10 Things We Don’t Want In Pokemon Legends: Arceus

As successful as the Pokemon series continues to be, it’s safe to say that its consistently impressive sales figures haven’t been reflective of the series’ quality in recent years. Over the last decade, it feels like each new generation of mainline Pokemon games has been progressively more bland, more stale, more monotonous, and the general feeling that the series is desperately lacking in ambition and exciting new ideas has been hard to shake off.

Recently, with the reveal of Pokemon Legends: Arceus, a lot of those notions have been thoroughly challenged. An open world action RPG unlike anything else this series has done in the past, Pokemon Legends looks ambitious and exciting in all the ways that a new Pokemon game ideally should (if not more), and if done right, could represent a future for the series worth looking forward to.

As excited as we are about the fact that Pokemon finally seems to be growing up though, we still have some trepidations, and here, we’re going to talk about a few of those, as we list off a few things that we’re hoping Pokemon Legends: Arceus will avoid.

LACK OF DIFFICULTY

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Remember when Pokemon games were challenging? It wasn’t that long ago. Pokemon has never been gruelingly tough, but for the longest time, it was, at the very least, a series that would push back against the player every now and then. Starting with Pokemon X and though, the series has become increasingly easier, to the point where you can almost finish each new game on autopilot with little to no engagement with the actual underlying mechanics. To be fair, there have been some exceptions here and there – Pokemon Ultra Sun and Ultra Moon, for instance, had some truly challenging battles – but by and large, the series has lost most of its bite in recent years.

With Pokemon Legends: Arceus, it really does feel like Game Freak are targeting the series’ core audience. The game’s open world nature and the way it is looking to reinvent the core formula suggests that the developer wants to address the criticisms that have been levied against the series of late- which is why we’re hoping that a general lack of challenge will also be addressed. With type matchups, EVs and IVs, hundreds upon hundreds of different Pokemon to catch, breeding, and a plethora of other mechanics, Pokemon has ridiculous mechanical depth, and we’re desperately hoping that Legends will actually do justice to those mechanics by making players engage with them.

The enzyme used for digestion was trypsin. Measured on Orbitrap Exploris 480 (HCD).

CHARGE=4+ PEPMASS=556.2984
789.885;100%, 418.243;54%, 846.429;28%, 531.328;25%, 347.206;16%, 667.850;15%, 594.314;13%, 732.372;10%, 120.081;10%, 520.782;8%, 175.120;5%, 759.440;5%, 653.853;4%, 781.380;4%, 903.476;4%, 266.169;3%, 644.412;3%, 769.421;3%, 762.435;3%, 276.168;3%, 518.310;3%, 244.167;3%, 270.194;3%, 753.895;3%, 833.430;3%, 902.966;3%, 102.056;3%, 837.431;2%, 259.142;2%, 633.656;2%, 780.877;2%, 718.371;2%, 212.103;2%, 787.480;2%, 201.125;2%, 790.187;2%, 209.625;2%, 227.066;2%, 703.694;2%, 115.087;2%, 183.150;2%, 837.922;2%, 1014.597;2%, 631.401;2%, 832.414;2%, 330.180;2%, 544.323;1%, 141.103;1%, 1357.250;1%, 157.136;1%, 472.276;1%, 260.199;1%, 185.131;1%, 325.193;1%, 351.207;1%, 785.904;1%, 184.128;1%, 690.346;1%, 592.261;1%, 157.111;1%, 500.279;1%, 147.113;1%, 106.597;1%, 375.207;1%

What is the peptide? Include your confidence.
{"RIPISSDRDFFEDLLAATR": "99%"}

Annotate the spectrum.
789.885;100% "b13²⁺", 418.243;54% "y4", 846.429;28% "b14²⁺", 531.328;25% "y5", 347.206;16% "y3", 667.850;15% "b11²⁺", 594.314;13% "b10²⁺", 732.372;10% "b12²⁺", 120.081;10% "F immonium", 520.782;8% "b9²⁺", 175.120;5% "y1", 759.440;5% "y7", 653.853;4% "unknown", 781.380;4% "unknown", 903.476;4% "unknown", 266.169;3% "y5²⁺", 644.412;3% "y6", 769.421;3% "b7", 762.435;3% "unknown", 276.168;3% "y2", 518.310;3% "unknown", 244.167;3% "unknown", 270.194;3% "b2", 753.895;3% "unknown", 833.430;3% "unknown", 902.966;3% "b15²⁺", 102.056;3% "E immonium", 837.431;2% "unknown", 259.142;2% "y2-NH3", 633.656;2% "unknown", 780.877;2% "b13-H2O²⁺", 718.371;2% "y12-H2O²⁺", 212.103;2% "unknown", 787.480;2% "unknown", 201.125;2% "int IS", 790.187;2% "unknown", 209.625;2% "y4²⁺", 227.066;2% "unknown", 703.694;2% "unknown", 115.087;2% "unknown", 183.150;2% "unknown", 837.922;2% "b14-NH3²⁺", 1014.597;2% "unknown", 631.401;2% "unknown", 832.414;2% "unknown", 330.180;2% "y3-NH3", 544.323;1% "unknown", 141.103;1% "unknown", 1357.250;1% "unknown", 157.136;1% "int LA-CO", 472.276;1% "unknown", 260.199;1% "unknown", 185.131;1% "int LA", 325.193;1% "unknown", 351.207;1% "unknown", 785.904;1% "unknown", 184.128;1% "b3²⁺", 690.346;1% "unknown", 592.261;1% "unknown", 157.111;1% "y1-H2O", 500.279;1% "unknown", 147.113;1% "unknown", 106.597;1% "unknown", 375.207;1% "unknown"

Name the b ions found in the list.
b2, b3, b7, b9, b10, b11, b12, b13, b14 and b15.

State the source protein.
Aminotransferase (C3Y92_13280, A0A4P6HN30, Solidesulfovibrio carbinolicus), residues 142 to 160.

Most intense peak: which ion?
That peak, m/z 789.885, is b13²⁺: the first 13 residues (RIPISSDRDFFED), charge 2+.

A BLAND OPEN WORLD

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The idea of a Pokemon game set in a vast open world is an incredibly exciting one, and one that fans of the series have been dreaming of for years, and with Pokemon Legends, Game Freak have the unique opportunity to give the masses exactly what they want. This is the developer and the series’ first crack at a proper open world game though, which is why it’s imperative that they take their time to make it as good as they can.

Comparisons to Breath of the Wild are obvious and unavoidable after that reveal trailer, and that, too, was the series’ first real crack at open world game design. Breath of the Wild was able to compensate for how sparsely populated its world was with its emergent, systemic gameplay, and how players could express themselves using those systems, and hopefully, Pokemon Legends will do something similar. Its world is clearly going to be a relatively empty one, but that doesn’t mean it has to be boring. Giving players exciting traversal options, smartly executed mechanics, and interesting activities to engage with in the open world should be Game Freak’s top priorities.

A SMALL NUMBER OF TOWNS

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Pokemon Legends’ feudal era Sinnoh setting is an exciting one, but it’s obvious that Game Freak went with it for more than just narrative reasons. By setting the game in an era where Sinnoh was still wild and untamed and not yet properly settled, they are giving themselves the freedom to craft an open world that doesn’t have to be populated by towns and cities and bustling hubs of activities, and can instead be dominated by vast fields and natural landscapes.